- Category : Football Player
- Type : PE
- Profile : 2/5 - Hermit / Heretic
- Definition : Split - Small (12,35)
- Incarnation Cross : RAX Explanation 1
Robert Dennis "Danny" Blanchflower (10 February 1926 – 9 December 1993) was a former Northern Ireland international footballer and football manager, and journalist who captained Tottenham Hotspur F.C. during its double-winning season of 1961. He was ranked as the greatest player in Spurs history by The Times in 2009. He is remembered as one of the great tacticians in the history of the game, renowned for his passing, and as an outstanding right-half.
Early years and family
Blanchflower was born on 10 February 1926 in the Bloomfield district of Belfast, the first of five children born to John and Selina Blanchflower. His mother had played as a centre-forward on a women's football team. He was educated at Ravenscroft public elementary school and was awarded a scholarship to Belfast College of Technology.
He left early to become an apprentice electrician at Gallaher's cigarette factory in Belfast. He also joined the Air Raid Precautions (ARP) and in 1943 lied about his age in order to join the RAF. As a trainee navigator he was sent on a course to St Andrews University (where he acquired a lifelong love of golf) and in the spring of 1945 was posted to Canada for further training. By 1946, aged 20, he was back in Belfast, back at Gallaher's, and building a reputation as an outstanding footballer. While at St Andrews Blanchflower played for the University College Dundee football team which was coached by former Celtic, Dundee United and Scotland trainer Jack Qusklay.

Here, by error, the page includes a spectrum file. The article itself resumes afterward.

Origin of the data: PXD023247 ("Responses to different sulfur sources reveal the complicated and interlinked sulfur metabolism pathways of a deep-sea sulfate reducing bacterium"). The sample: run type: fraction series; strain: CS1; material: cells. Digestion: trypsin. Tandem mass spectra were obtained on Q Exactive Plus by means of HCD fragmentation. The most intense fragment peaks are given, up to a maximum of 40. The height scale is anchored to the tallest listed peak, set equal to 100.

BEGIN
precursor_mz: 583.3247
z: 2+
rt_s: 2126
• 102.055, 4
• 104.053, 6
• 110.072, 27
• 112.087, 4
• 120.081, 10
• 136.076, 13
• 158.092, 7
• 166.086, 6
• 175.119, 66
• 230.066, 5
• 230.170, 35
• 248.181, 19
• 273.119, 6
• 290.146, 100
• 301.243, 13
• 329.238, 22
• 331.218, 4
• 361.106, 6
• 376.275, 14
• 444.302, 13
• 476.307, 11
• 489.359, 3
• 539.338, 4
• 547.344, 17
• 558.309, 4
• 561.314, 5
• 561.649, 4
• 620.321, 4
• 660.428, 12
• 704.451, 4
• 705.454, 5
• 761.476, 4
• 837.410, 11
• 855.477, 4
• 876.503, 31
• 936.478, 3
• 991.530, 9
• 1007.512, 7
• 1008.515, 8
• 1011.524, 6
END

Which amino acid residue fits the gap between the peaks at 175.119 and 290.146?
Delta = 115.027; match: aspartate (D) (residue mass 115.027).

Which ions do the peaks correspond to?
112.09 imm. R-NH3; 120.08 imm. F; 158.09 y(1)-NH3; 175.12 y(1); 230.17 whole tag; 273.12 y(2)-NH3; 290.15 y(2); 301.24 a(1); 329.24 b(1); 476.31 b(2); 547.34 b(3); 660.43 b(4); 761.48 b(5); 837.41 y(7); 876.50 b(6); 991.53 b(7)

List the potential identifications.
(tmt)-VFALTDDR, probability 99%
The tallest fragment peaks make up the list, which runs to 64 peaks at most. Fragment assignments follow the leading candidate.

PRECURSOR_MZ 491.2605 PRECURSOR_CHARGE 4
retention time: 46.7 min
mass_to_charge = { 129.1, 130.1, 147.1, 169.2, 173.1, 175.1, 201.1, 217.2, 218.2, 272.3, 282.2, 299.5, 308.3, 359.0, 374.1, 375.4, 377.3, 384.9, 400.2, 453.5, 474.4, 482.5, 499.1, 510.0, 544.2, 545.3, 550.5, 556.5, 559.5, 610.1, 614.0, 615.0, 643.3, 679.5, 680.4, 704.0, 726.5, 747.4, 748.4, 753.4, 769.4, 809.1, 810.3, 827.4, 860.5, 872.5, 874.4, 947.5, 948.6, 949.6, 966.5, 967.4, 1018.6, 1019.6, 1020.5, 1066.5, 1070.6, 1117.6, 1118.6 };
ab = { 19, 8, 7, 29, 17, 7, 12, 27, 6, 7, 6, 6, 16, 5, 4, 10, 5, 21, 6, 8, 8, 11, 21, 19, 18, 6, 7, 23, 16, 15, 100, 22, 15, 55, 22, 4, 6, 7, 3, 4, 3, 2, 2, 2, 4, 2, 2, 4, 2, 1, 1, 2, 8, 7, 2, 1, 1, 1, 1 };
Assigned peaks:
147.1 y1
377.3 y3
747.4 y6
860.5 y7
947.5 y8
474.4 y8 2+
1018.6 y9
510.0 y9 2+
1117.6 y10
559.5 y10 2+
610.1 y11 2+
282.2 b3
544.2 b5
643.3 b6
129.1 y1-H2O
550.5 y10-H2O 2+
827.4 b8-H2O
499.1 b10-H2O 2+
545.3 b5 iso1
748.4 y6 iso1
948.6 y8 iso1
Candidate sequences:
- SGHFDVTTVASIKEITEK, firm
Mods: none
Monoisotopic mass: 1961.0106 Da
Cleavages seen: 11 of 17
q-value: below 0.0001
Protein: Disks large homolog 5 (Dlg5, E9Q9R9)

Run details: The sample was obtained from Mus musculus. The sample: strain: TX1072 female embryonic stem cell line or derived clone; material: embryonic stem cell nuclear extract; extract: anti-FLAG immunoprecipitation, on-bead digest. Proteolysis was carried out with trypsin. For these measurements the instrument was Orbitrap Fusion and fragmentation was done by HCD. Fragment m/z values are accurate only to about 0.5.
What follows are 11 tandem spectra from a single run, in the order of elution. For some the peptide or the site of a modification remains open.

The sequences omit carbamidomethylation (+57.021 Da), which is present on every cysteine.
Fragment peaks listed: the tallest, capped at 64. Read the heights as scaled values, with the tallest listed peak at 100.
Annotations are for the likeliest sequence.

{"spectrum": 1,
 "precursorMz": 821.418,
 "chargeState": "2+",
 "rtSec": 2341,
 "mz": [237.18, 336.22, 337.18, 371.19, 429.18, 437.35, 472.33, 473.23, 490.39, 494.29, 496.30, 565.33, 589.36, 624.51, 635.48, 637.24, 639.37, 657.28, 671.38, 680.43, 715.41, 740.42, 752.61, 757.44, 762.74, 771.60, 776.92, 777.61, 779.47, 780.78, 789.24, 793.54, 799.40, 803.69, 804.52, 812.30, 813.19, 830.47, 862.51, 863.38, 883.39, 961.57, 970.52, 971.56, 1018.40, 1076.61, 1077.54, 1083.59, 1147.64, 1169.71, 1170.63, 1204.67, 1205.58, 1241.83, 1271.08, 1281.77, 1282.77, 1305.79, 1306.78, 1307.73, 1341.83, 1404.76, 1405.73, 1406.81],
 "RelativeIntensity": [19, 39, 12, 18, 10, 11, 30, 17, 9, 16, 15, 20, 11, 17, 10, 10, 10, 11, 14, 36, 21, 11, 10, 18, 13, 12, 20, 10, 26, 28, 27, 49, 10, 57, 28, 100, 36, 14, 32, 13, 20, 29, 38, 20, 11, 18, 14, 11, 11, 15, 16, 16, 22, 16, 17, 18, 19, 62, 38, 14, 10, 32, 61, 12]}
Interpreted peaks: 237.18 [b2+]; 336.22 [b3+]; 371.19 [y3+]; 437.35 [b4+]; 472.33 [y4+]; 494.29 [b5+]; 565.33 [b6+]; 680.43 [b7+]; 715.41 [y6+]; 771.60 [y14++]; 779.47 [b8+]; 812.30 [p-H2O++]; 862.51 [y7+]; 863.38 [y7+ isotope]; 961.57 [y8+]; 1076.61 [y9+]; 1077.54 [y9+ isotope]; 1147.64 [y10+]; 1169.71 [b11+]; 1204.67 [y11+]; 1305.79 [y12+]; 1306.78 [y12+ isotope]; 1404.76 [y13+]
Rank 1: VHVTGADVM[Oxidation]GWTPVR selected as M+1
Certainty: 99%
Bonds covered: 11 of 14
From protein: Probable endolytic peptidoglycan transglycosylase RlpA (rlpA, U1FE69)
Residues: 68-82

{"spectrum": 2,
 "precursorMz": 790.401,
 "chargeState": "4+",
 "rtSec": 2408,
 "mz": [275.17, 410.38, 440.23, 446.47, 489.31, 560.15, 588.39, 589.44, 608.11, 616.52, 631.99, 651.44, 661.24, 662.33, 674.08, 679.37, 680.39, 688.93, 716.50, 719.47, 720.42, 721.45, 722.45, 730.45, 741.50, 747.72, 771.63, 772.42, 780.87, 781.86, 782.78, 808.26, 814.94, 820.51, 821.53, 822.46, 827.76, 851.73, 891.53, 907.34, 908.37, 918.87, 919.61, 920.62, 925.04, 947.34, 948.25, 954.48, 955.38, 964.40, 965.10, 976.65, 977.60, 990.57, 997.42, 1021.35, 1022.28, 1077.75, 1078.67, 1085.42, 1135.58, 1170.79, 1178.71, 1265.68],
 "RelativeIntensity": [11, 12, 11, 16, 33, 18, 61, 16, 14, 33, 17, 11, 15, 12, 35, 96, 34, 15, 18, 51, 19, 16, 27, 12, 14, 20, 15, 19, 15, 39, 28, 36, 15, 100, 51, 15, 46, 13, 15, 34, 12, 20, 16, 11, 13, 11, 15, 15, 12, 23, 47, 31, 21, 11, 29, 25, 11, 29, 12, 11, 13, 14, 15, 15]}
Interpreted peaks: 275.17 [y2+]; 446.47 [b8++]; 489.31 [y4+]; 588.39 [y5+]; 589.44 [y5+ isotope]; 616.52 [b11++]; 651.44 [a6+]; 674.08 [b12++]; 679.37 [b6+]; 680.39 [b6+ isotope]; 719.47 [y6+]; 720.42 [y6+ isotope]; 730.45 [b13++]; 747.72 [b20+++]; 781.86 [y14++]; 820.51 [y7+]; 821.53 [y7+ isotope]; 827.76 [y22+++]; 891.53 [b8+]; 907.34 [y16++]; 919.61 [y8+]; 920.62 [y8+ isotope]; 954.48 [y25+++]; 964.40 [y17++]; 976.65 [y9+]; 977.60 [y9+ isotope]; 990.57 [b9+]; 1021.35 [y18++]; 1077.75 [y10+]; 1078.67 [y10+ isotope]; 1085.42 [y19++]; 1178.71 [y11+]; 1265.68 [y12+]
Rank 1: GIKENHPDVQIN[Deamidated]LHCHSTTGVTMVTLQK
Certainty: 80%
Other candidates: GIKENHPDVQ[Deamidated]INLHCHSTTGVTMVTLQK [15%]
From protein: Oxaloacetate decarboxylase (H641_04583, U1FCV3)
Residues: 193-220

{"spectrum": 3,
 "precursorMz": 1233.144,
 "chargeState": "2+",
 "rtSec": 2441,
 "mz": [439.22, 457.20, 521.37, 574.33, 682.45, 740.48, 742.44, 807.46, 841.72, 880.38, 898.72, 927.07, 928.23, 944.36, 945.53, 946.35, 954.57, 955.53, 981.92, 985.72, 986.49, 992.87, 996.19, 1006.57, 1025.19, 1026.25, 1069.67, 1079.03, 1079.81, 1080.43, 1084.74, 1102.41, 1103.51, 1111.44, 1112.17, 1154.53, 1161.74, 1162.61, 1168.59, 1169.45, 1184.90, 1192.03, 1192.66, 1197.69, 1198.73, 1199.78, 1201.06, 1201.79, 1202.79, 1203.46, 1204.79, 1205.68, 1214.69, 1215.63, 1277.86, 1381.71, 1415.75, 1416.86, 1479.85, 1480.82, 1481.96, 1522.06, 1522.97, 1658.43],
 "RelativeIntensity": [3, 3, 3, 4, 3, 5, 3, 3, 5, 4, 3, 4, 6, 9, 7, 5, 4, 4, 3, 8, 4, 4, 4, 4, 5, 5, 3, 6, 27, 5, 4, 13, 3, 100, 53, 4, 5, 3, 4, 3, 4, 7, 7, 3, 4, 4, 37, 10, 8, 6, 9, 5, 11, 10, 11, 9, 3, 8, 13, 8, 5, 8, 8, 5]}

His younger brother Jackie was a member of the Manchester United team involved in the Munich air disaster of 1958.
He signed for Glentoran in 1946, before signing for Barnsley for £6000 in 1949.
Blanchflower transferred from Barnsley to Aston Villa for a fee of £15,000, making his debut in March 1951. He made 155 senior appearances for Villa (148 in the League), before being sold during the 1954–55 season.